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Report: Walmart Hid That It Was Under Criminal Investigation for Opioid Sales

States and counties suing the giant retailer over its drug sales accused it in court of failing to hand over documents.

A sign is posted outside a Walmart store on February 20, 2014, in San Lorenzo, California. States and counties suing the giant retailer over its drug sales accused it in court of failing to hand over huge quantities of documents.

Walmart, a defendant in the massive lawsuit brought by states and municipalities around the country that accuses a broad range of companies of lax controls over opioid sales, failed to reveal that it had been under criminal investigation for similar conduct, according to plaintiffs in the case.

Linda Singer, a partner at Motley Rice, which represents multiple states, counties and municipalities in the litigation, alleges that the giant retailer engaged in “pervasive obstruction,” according to a letter sent late last month to the special master in charge of wrangling the evidence in the case, which is being heard in federal court in Cleveland.

The plaintiffs will seek to have the court sanction Walmart for its behavior.

In her letter to Special Master David Cohen, Singer cited a recent ProPublica article that revealed that the U.S. attorney of the Eastern District of Texas sought to charge the company criminally for its opioid dispensing practices. Walmart, which denies any criminality, avoided the charges by appealing to Trump appointees at the Justice Department, who repeatedly overruled the Texas prosecutors.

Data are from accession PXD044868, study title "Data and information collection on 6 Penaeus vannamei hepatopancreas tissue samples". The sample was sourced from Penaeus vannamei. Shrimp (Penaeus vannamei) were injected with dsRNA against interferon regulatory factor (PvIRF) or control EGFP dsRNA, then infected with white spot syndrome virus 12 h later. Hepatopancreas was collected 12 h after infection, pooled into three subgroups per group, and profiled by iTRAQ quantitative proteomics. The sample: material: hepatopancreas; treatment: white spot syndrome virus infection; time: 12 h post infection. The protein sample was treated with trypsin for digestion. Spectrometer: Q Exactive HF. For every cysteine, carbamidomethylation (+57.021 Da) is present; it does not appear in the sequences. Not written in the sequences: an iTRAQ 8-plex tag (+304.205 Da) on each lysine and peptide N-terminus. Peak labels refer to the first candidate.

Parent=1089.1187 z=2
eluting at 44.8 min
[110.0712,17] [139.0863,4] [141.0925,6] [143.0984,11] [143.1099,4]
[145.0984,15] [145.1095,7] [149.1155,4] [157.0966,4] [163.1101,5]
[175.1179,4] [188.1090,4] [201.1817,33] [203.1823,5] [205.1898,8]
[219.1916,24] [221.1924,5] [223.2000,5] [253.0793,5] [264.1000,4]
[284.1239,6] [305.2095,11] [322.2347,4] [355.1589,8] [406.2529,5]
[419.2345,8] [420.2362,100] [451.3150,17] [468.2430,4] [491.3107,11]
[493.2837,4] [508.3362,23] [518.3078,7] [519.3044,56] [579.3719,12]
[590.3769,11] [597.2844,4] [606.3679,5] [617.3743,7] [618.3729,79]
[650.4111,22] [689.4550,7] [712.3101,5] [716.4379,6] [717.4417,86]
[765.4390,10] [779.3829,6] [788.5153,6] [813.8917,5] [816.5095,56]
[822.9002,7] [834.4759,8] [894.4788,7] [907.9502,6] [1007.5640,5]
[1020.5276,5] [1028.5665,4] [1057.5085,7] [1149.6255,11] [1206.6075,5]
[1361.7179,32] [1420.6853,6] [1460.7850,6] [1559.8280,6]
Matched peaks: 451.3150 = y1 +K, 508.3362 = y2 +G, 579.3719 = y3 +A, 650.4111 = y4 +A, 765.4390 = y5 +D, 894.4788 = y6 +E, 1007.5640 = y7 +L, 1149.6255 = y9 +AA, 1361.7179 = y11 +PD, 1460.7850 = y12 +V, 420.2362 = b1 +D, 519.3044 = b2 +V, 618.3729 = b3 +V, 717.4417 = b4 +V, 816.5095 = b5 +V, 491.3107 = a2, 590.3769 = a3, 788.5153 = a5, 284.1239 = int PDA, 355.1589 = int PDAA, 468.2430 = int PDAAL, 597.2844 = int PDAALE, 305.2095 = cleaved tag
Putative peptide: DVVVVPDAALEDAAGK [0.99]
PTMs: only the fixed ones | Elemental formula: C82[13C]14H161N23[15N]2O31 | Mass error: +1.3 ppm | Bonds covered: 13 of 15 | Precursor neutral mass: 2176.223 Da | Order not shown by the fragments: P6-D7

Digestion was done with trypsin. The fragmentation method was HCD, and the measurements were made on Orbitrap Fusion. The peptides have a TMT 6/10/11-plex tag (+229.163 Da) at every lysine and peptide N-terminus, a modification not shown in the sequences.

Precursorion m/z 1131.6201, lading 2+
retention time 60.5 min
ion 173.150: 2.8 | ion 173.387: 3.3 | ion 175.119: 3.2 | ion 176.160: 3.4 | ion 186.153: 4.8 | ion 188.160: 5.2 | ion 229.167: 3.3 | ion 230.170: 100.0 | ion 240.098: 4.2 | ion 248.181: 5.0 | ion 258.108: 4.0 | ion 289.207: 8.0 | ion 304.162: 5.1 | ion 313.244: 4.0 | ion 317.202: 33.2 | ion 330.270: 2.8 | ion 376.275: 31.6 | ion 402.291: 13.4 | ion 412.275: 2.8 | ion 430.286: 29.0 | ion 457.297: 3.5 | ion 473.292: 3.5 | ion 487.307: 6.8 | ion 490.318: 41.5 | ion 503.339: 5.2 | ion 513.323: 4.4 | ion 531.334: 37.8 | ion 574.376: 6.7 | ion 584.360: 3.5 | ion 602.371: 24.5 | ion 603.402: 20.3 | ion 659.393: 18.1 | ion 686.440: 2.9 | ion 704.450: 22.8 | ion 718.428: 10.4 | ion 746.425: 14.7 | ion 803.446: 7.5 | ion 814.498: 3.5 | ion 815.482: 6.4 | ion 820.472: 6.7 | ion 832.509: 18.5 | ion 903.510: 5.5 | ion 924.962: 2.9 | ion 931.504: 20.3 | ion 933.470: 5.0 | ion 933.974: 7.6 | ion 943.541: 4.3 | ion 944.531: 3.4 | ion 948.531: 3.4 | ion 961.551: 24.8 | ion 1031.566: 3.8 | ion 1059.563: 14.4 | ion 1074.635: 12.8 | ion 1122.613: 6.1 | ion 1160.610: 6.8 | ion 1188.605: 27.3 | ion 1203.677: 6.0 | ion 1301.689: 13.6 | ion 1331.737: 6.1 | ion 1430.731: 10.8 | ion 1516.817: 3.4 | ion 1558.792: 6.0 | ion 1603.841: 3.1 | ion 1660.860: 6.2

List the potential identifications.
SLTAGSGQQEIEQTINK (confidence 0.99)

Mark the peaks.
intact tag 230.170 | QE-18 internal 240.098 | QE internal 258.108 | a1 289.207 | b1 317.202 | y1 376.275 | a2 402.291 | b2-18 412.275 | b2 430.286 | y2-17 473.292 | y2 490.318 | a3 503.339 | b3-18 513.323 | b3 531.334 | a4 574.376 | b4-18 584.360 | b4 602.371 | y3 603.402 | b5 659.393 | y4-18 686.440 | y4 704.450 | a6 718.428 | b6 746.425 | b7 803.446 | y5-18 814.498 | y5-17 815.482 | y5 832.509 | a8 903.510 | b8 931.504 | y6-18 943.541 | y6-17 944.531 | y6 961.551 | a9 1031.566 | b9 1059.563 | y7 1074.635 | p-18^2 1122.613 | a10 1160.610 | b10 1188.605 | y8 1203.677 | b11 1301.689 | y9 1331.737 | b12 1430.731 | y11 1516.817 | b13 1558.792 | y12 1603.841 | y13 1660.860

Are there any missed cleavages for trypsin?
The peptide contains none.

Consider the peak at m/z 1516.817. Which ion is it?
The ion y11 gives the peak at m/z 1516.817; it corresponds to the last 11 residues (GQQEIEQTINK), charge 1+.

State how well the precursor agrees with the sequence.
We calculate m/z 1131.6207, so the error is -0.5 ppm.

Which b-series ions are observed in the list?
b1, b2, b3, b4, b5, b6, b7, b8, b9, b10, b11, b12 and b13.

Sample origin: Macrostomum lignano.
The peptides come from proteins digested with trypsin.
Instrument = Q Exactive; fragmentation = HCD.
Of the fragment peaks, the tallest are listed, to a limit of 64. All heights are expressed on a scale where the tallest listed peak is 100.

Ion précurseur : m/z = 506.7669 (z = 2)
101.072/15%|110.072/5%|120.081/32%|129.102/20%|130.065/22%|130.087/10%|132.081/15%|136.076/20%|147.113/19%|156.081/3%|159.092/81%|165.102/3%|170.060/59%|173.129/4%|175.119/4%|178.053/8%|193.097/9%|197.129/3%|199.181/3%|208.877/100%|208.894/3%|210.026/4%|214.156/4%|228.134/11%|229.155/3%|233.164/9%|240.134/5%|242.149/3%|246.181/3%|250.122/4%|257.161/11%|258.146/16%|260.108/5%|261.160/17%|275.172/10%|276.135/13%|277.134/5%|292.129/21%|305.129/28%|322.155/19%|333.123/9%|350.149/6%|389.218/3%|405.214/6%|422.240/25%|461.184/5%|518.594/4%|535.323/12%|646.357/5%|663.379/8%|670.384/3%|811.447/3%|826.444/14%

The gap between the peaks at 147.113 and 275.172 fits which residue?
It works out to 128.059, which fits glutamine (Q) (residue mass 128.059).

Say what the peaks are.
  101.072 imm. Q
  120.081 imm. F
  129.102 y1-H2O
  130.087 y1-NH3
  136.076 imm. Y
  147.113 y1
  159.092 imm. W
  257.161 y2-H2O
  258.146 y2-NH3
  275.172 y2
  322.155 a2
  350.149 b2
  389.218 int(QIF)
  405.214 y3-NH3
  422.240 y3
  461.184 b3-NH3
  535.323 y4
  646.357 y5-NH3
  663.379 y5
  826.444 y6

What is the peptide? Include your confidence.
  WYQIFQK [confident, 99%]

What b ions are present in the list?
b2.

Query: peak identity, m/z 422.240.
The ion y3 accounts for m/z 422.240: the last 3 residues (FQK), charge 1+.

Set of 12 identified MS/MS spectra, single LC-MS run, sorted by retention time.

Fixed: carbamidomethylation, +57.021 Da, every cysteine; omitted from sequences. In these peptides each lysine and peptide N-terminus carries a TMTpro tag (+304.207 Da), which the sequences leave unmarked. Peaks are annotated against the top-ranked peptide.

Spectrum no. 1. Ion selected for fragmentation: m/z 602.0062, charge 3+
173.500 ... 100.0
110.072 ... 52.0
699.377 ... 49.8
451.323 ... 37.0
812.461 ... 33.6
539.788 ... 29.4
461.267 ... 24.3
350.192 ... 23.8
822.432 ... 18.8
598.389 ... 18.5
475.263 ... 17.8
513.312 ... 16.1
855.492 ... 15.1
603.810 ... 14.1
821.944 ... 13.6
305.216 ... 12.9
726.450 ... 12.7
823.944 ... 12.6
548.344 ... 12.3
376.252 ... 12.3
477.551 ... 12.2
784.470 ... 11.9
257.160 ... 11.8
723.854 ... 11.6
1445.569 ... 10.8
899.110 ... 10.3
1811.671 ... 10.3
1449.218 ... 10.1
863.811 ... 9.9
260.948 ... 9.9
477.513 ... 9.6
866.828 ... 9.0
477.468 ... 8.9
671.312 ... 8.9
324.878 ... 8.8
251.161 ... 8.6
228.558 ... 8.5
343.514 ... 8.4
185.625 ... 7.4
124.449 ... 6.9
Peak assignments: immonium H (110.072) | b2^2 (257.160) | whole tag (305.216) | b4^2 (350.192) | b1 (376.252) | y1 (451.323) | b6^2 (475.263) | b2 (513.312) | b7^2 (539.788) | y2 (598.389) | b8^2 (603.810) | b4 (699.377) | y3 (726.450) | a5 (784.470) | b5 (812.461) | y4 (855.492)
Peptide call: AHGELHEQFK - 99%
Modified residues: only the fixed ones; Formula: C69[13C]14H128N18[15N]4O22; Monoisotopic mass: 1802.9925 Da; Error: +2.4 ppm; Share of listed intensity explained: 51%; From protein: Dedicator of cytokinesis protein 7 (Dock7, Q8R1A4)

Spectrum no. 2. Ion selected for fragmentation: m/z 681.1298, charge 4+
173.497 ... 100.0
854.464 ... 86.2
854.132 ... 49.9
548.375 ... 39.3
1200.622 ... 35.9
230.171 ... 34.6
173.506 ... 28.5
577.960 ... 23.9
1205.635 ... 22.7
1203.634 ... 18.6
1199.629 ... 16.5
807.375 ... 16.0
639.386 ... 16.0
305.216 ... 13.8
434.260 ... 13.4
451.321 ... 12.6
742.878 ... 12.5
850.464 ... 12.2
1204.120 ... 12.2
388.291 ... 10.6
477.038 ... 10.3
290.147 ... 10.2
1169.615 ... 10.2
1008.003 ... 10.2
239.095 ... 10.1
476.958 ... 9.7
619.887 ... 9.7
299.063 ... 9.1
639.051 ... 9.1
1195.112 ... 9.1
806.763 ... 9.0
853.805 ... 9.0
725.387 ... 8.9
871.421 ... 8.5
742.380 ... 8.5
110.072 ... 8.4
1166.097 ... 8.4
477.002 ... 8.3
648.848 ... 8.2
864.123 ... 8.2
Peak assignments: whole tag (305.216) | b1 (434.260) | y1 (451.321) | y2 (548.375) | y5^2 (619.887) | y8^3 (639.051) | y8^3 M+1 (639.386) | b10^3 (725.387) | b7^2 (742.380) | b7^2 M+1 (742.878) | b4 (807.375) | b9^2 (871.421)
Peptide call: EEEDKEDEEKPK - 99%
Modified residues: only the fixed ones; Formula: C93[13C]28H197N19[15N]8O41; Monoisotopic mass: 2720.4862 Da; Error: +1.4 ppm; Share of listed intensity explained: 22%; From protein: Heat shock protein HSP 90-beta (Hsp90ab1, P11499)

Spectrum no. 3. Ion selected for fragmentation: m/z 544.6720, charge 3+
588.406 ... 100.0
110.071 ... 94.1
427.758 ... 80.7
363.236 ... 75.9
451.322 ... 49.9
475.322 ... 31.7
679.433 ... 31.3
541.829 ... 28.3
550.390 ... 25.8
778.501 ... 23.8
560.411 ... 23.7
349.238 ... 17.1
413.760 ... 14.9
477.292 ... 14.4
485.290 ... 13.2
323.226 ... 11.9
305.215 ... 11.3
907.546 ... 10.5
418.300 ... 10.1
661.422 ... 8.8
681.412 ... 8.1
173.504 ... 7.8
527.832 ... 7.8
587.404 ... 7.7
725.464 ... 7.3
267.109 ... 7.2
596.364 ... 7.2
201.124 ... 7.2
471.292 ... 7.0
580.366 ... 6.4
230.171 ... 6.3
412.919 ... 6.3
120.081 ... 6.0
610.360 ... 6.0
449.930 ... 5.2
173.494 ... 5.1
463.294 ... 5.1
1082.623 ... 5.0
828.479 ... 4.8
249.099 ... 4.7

The plaintiff’s allegations echo prosecutors’ contentions that Walmart was flouting evidence requests during the federal investigation. Last fall, the Eastern District’s civil chief resigned in protest, accusing the company of failing to comply with a subpoena demanding information from the company.

Singer, a former attorney general for Washington, D.C., wrote that the company and Jones Day — the same law firm that represented Walmart in the federal investigation — have produced only 18,466 documents totaling less than 110,000 pages in a period of over two years in the litigation, compared with the company’s production of about 1 million pages of documents and over 6 million prescriptions in the Justice Department investigation, which began in late 2016.